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This article by Pat Summers was published in U.S. 1 Newspaper on

June 30, 1999.

Art, Steamrollered with Care

How better to celebrate a 25th printmaking anniversary

than to make a print? But not just any old print. This celebratory

print should be the biggest as well as the best — grand in every

way. And since it celebrates an organization that serves artists from

around the state, and one whose "Roving Press" travels the

length and breadth of the state, it should also celebrate New Jersey.

So let’s call it "Journey Through New Jersey."

So it will be a gigantic, though a very limited-edition, print —

a monotype, in fact. To make an intaglio print, involving cutting

into wood or other surfaces, would not be a good idea, given the

locale.

Even so, some sections will be collographs, and others will be

carborundum

prints, both with relief surfaces or embossed effects. And the media?

Just some blacktop, lots of ink, home construction material, plastic,

carpet. And — oh, yes — a steamroller. (Don’t try this at

home.)

With a nod to its production process, we might call the big print

a "flatotype." Or a "rollergraph." No matter what

it’s called, this print will make a big impression.

The Printmaking Council of New Jersey, based in North Branch, near

Somerville, has scheduled an array of enticing silver anniversary

events during the month of July, both inside and outside the Newark

Museum. First comes "The Big Print." On Saturday, July 3,

kicking off a fittingly festive holiday weekend, at least 25 artists

will produce a 100-foot long and 10-foot wide print in the museum

parking lot. The council hopes to convince the Guinness folks that

it is the world’s largest.

Like the Turnpike or the Garden State Parkway, "Journey Through

New Jersey" will be long and skinny. Unlikely ever to be repeated

at the Printmaking Council itself, the process for "the big

print"

will literally start at ground level, as artists sketch their designs

on the pavement or slip prepared sketches between it and the layer

of clear plastic placed on top of it. Next comes the non-toxic,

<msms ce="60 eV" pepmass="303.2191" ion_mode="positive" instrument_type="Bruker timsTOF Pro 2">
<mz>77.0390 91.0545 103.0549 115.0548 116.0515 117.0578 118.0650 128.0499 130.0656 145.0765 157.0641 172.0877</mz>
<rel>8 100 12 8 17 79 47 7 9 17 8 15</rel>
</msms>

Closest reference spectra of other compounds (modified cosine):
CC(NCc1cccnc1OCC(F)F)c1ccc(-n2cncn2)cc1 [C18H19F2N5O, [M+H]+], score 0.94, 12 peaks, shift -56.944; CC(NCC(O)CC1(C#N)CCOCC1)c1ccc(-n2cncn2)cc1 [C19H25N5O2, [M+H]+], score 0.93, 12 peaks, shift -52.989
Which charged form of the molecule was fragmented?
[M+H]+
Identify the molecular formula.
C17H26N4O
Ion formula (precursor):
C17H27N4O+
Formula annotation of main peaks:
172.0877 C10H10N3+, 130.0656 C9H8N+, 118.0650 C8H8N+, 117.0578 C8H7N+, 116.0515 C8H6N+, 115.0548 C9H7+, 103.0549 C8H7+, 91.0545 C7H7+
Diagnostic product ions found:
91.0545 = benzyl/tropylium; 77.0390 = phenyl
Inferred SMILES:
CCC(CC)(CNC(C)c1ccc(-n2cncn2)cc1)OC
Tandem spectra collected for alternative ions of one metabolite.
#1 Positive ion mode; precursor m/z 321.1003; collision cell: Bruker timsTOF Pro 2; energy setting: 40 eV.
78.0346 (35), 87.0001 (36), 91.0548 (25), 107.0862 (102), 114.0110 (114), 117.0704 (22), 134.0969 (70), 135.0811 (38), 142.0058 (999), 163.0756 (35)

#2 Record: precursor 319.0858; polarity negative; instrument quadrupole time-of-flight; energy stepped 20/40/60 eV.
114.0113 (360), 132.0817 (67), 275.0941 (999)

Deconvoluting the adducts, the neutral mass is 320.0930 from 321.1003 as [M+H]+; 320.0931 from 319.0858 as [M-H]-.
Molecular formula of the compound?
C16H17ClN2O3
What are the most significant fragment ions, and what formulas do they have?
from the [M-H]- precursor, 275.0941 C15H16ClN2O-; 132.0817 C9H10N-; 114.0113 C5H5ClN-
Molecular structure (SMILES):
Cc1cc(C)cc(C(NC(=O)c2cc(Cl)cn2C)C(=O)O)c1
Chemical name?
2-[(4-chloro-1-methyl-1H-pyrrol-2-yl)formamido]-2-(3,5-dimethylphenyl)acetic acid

water-based

pigment needed for the artists’ designs, all related to the "New

Jersey journey" theme. With the ink applied, the third layer is

"Tyvek," a Dupont material used in home construction,

clothing,

and mailing envelopes, that the overall design will be printed on.

Then, for a lithography press effect writ very large, the

"Tyvek"

is covered with carpet pieces, so a steamroller can transfer the ink

to the material.

And there you have "Journey Through New Jersey."

The overall design only begins as an aerial view of New Jersey. In

and around the state’s outline, 12 or more "postcard" insets

will show key features, from the Jersey shore to High Point; from

the Statue of Liberty to Newark and Hoboken. The state tree, bird,

and flower will be worked in, as will horses, cows, and, unavoidably,

deer.

All this will happen between 10 a.m. and 2 p.m. And,

says Stephen Fox, artist, member of the Printmaking Council’s board,

and impresario of "The Big Print," those interested are

welcome

to come and watch. His planning for the event included finding

interested

artists ("When they heard what we wanted to do, they came out

of the woodwork"), coming up with a theme and a tentative design,

and lining up the materials. The ink had to be custom made, and when

synthetic papers all proved too small for the job, he located a roll

of Tyvek without pre-printing and large enough for both trial runs

and the finished product.

After the fact, once "the Big Print" lives, there’s a little

logistical problem: If a 500-pound gorilla can sit anywhere it wants,

where does a 100-foot long print hang? Anywhere it can? (And at press

time, that remained to be seen, or found.)

"The Big Print" is the brainchild of Stephen McKenzie,

Printmaking

Council advisory board member, and proud owner of his own steamroller.

Also an artist, he says he was always interested in "doing large

works outside the studio." Aware of the effective job that

`rollers’

do on asphalt, he talked to a contractor and before long, owned his

own, with a three-foot wide roller. (Nowadays, they’re all

internal-combustion-powered,

by the way.) Around Labor Day each year, he hauls it out of the barn

where it’s berthed, and, joined by friends, does a large work outside

the studio. Stamile Trucking and Excavating, in South Bound Brook,

is both the source of McKenzie’s roller and the donor of one from

its fleet for the Newark printmaking event.

Also marking its 25-year milestone in "educating children and

adults in book arts, papermaking, photography and printmaking,"

the Printmaking Council will sponsor a symposium on printmaking’s

present and future: "Printmaking, Printmaking, Wherefore Art

Thou?"

at the Newark Museum Sunday, July 18. Miriam Beerman will moderate

a panel of five print exponents, with a reception following. Between

July 14 and September 26, an exhibition of "Silver Anniversary

Selections" from the Printmaking Council will be on view at the

museum.

But, unless it rains that day, postponing festivities for two weeks,

"The Big Print" comes before the sit-down or walk-around more

serious stuff, and it’s sure to be a `reeeely big shoe.’

— Pat Summers

Printmaking Council of New Jersey, 908-725-2110.

The Big Print, Newark Museum, 40 Washington Street,

Newark,

973-596-6550. In the parking lot; raindate is July 17. Free.

Saturday,

July 3, 10 a.m. to 2 p.m.

Printmaking Symposium, Printmaking Council of New

Jersey ,

Newark Museum, 40 Washington Street, Newark, 973-596-6550. With Judith

Brodsky, Ellen Handy, David Kiehl, Maurice Sanchez, and Merle

Spandorfer.

Moderator is Miriam Beerman. Sunday, July 18, 1 p.m.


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